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Drought Threatens to Close Calif. Hydropower Plant for First Time

A California power plant likely will shut down for the first time ever because of low water during a prolonged drought, squeezing the state’s very tight electricity supplies, state officials said yesterday.

The Edward Hyatt power plant, an underground facility next to Oroville Dam in Butte County, is expected to close in August or September, said John Yarbrough, California Department of Water Resources assistant deputy director of the State Water Project.

State Takes Action on Water Exports from the Delta

Construction of a temporary salinity barrier on the False River is underway after an emergency request by the Department of Water Resources was approved by the State Water Resources Control Board.

The barrier, necessitated by worsening drought conditions, is intended to help preserve water quality in the Sacramento-San Joaquin Delta by reducing saltwater intrusion. The declaration of a drought emergency made by Gov. Gavin Newsom on May 10 suspended the requirement that a project of this nature complete a California Environmental Quality Act assessment.

Opinion: Investment in Delta Tunnel, Sites Reservoir Will Ensure Water Supply

California just recorded its’ third driest winter in history, so it’s no surprise that State Water Project deliveries have been cut to just 5% of contracted amounts.

This is bad news for regional water agencies who collectively depend on the State Water Project for a fourth of their water supply.

But these agencies have seen the climate change writing on the wall for a long time. In fact, Southern California has been in an extended drought for the last 20 years. Because of this, 11 San Bernardino Valley water agencies have identified close to $650 million worth of local stormwater capture, storage and recycling projects they plan to build over the next 50 years to lessen their dependence on State Water Project imports.

Fresno County Joins Coalition Seeking California Emergency Drought Declaration

Fresno County is once again in a water crisis. In late March, the California Department of Water Resources announced the 2021 State Water Project allocation to Fresno County farmers would be only 5% of requested water supplies, half of what DWR had announced would be available in December.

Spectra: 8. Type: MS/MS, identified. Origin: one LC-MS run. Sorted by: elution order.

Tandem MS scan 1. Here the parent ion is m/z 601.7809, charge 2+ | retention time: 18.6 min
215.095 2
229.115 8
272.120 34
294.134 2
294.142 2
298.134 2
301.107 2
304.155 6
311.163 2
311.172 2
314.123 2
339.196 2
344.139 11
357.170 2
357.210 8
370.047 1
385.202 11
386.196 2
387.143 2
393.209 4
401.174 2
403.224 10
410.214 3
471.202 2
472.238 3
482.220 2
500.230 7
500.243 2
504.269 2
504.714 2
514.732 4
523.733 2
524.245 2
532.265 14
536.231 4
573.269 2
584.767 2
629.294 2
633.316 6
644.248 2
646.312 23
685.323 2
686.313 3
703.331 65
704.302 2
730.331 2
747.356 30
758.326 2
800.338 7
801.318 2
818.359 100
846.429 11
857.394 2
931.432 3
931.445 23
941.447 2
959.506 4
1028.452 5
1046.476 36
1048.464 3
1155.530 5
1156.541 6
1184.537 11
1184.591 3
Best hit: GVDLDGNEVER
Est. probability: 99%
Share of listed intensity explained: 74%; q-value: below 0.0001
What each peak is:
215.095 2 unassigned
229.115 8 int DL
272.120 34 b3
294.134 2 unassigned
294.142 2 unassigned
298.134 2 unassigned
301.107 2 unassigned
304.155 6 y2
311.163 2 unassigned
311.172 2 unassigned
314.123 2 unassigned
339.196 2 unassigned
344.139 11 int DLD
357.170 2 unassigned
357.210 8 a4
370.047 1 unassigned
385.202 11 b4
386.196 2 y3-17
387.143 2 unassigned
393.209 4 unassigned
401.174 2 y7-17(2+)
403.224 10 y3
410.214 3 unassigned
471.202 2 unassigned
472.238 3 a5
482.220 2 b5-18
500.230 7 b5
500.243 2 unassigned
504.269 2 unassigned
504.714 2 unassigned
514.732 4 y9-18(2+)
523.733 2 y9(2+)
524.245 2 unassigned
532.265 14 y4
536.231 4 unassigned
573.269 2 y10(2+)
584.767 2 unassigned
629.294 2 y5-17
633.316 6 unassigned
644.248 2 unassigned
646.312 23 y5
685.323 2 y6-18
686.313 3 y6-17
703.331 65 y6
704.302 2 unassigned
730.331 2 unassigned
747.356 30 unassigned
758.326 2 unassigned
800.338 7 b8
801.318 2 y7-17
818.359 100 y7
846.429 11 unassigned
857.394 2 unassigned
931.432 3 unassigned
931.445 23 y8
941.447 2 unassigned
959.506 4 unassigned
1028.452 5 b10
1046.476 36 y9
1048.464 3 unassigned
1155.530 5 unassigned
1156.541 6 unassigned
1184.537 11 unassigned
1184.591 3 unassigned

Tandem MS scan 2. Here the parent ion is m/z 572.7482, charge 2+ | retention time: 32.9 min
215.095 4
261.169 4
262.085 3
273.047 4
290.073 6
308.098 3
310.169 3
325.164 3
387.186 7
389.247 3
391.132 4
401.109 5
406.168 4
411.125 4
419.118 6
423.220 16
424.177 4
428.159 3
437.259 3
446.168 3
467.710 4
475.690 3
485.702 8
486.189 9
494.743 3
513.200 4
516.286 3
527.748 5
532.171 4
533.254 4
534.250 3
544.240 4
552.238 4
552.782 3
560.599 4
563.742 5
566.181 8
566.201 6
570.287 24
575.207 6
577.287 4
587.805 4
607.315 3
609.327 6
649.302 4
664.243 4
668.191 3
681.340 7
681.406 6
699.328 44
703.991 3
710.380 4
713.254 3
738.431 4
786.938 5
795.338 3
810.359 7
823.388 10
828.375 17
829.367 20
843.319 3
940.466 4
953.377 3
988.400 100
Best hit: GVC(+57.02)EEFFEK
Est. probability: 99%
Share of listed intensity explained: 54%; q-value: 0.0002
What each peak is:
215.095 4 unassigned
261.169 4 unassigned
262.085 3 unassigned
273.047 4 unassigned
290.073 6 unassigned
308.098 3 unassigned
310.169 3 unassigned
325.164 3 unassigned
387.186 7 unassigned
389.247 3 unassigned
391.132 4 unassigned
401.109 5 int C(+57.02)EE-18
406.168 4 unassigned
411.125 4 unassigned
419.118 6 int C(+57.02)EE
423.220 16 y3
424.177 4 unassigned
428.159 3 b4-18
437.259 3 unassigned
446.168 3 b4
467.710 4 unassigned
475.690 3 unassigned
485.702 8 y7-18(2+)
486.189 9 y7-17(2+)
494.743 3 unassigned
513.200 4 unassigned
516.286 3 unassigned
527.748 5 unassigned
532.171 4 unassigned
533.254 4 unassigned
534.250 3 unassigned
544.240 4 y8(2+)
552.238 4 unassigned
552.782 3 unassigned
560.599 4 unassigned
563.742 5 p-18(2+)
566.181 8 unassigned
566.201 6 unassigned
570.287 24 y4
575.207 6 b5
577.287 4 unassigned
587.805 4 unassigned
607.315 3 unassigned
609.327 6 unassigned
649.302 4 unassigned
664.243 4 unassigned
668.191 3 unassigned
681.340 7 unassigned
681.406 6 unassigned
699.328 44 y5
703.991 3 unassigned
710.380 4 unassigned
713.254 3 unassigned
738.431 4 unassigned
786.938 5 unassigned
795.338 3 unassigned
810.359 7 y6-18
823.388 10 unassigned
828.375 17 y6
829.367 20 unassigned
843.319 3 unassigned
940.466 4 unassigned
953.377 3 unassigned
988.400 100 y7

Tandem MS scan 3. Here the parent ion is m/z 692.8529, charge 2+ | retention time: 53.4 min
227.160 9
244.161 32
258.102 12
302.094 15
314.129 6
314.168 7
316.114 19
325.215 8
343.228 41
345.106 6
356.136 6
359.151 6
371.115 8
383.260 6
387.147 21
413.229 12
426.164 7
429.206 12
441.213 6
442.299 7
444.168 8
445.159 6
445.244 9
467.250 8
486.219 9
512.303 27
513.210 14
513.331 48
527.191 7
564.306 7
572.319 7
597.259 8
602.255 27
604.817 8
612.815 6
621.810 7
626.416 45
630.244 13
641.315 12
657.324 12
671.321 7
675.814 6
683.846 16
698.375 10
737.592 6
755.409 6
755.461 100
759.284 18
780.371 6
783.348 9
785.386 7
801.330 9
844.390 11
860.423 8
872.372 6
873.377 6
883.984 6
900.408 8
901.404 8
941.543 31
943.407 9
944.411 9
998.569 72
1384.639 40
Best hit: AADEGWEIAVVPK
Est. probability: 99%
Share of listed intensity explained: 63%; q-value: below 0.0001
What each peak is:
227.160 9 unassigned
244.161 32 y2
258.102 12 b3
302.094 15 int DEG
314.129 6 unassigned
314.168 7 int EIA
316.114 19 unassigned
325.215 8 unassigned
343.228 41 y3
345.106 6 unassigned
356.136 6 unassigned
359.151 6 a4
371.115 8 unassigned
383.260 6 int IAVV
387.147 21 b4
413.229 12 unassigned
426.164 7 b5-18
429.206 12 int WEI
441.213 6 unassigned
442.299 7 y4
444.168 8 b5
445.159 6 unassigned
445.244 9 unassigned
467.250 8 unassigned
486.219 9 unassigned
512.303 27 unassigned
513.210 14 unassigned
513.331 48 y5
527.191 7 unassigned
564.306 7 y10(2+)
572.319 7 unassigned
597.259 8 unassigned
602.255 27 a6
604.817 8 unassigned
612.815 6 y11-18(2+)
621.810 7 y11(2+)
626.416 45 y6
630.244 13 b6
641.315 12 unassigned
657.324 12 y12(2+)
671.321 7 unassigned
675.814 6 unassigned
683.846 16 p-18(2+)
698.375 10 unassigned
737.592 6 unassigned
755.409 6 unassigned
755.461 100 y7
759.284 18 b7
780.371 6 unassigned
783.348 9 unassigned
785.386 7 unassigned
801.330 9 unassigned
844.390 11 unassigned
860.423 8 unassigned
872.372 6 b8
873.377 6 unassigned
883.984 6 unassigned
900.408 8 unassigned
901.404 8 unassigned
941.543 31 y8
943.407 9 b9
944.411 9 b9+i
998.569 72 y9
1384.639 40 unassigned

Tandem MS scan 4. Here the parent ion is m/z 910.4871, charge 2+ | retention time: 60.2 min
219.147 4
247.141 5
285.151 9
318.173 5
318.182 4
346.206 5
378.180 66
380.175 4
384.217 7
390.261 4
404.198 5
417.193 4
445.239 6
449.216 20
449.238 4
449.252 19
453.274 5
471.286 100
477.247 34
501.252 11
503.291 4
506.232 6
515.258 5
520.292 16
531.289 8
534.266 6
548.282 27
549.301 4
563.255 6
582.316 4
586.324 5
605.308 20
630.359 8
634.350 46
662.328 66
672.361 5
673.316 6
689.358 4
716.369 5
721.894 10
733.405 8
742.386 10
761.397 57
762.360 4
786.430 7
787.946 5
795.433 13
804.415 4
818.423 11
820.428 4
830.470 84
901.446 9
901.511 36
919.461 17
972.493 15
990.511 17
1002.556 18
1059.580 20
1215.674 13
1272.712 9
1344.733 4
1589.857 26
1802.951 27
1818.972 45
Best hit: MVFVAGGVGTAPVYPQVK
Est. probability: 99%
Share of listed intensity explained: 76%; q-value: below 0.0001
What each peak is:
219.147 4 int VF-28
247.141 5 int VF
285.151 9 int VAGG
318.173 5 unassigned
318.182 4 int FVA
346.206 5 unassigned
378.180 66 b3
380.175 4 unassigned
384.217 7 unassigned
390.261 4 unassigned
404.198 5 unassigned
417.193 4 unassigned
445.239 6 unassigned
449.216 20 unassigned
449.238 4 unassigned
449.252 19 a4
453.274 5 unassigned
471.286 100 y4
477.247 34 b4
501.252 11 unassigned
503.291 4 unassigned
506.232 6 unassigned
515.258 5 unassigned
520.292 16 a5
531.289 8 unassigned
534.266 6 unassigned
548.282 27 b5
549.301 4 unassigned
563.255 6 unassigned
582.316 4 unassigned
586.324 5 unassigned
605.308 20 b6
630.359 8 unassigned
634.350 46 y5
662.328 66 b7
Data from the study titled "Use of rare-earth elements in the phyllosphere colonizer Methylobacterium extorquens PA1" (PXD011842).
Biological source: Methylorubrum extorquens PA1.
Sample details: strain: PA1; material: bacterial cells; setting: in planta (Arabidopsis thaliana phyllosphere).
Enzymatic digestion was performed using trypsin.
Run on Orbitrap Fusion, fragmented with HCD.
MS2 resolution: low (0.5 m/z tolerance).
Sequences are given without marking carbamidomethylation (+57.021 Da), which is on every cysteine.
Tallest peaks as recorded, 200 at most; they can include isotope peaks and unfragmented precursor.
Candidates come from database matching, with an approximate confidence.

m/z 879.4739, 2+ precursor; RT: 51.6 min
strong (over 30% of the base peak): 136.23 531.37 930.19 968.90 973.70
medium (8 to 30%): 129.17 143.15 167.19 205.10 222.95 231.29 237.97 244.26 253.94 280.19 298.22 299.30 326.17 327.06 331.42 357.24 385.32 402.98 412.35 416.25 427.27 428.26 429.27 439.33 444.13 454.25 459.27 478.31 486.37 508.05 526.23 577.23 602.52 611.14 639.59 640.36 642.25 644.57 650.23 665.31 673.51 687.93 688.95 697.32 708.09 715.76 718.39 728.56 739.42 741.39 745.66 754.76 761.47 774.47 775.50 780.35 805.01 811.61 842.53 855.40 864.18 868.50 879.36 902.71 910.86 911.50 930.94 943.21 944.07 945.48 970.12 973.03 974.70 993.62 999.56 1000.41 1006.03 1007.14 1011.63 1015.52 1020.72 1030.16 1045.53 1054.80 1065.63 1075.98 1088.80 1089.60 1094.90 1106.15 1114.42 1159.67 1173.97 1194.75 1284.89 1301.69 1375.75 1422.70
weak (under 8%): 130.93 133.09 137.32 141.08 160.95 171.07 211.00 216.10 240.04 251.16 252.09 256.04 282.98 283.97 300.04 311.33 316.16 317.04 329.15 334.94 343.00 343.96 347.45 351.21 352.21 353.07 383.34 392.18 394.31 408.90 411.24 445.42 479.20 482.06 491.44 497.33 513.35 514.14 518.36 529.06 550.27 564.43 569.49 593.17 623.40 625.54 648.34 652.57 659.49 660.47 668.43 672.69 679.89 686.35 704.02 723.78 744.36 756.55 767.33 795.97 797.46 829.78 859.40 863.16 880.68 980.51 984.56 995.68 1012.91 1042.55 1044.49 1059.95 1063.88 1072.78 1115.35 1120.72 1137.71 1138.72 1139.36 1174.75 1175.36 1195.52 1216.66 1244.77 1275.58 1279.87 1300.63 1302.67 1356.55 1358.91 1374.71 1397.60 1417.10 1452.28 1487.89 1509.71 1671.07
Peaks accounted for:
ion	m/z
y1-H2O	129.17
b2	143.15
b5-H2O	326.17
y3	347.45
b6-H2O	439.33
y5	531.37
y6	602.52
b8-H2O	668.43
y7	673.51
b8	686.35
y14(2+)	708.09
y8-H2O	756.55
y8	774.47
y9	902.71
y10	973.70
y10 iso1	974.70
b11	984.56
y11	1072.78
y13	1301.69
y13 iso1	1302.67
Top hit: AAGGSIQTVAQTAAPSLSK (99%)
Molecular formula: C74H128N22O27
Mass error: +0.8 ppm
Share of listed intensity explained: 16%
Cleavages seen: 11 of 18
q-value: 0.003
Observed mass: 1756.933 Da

The reduction will have a serious impact on Fresno County farmers and agriculture throughout the Central Valley.

Drought Spreads Water Shortages Throughout State

The 2020-21 California drought has led to significant water cutbacks, compelling farmers to fallow ground and public officials to respond with legislation intended to address the state’s chronic water shortages. Farmers in more parts of the state have learned in recent days just how little water they will have available to them this summer, as water suppliers from the Oregon border to the North Coast to the San Joaquin Valley announced low allocations.

California, Get Ready for Water Cutbacks. Cities, Farms Receive Grim Warning About Supply

The rainy season is nearly over, there’s been no “March miracle” and the possibility of parched lawns and fallowed farm fields is growing.

State and federal officials issued remarkably bleak warnings Tuesday about California’s summer water supplies, telling farmers and others to gear up for potential shortages.

The Department of Water Resources, in a rare turnabout, actually lowered its forecast of the deliveries it expects to make to the cities and farms that belong to the State Water Project. In its new forecast, the agency said its customers can expect just 5% of contracted supplies. In December the expected allocation was set at 10%.

State Warns of Possible Water Shortages

California farmers relying on State Water Project water were warned Monday to prepare for potential shortages by reducing water use and adopting practical conservation measures. Reservoir and groundwater levels are significantly below average, and despite recent storms, snowpack is only 58% of average as of March 10.

 

Opinion: As Drought Alarms Sound, is California Prepared?

We’re facing another very dry year, which follows one of the driest on record for Northern California and one of the hottest on record statewide.

The 2012-16 drought caused unprecedented stress to California’s ecosystems and pushed many native species to the brink of extinction, disrupting water management throughout the state.  Are we ready to manage our freshwater ecosystems through another drought?

Valley Farmers Disappointed at Low Reservoir Water Allocation This Year

Valley farmers as well as communities that rely on surface water deliveries from reservoirs were disappointed to learn how low their allocations will be this year.

Water Wars Heat Up in California

Water makes the world go ‘round, and a major player in California’s breadbasket doesn’t want to part with more than they have already. The city of Bakersfield, and the Kern County Water Agency are suing nearby water districts over their plan to skim water from Kern County sources for transport to other parts of the state — water that county officials say they need for themselves.